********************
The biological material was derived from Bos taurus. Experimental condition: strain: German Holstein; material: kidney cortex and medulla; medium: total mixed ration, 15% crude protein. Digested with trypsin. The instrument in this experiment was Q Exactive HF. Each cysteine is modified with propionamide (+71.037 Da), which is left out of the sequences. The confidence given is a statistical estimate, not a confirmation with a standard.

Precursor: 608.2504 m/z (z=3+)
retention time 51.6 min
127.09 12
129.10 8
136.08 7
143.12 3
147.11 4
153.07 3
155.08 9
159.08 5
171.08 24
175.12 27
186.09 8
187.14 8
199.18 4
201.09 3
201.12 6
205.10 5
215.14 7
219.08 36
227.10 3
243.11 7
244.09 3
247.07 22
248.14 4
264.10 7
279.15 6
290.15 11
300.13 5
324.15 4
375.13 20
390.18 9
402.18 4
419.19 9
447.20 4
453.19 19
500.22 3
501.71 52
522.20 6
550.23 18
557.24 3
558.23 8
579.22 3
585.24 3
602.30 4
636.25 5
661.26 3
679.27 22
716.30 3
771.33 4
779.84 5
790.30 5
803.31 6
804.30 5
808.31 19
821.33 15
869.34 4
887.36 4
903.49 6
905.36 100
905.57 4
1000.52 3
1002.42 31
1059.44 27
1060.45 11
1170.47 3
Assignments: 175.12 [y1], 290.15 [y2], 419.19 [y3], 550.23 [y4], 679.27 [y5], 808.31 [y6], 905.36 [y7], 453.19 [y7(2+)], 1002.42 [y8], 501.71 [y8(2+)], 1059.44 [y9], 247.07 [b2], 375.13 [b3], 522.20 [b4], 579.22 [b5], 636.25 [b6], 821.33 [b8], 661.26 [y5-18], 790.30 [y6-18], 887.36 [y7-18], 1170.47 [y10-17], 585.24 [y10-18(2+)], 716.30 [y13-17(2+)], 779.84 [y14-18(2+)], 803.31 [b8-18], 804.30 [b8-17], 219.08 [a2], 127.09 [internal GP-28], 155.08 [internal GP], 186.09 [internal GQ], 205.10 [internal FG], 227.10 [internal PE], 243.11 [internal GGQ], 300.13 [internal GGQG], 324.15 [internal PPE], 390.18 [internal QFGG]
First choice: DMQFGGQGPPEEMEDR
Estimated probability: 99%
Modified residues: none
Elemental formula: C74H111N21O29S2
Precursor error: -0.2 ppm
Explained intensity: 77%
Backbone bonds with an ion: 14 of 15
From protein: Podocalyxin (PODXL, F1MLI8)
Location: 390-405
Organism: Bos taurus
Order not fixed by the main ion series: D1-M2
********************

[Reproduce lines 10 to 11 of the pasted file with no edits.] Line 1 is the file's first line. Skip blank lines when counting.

155.08 9
159.08 5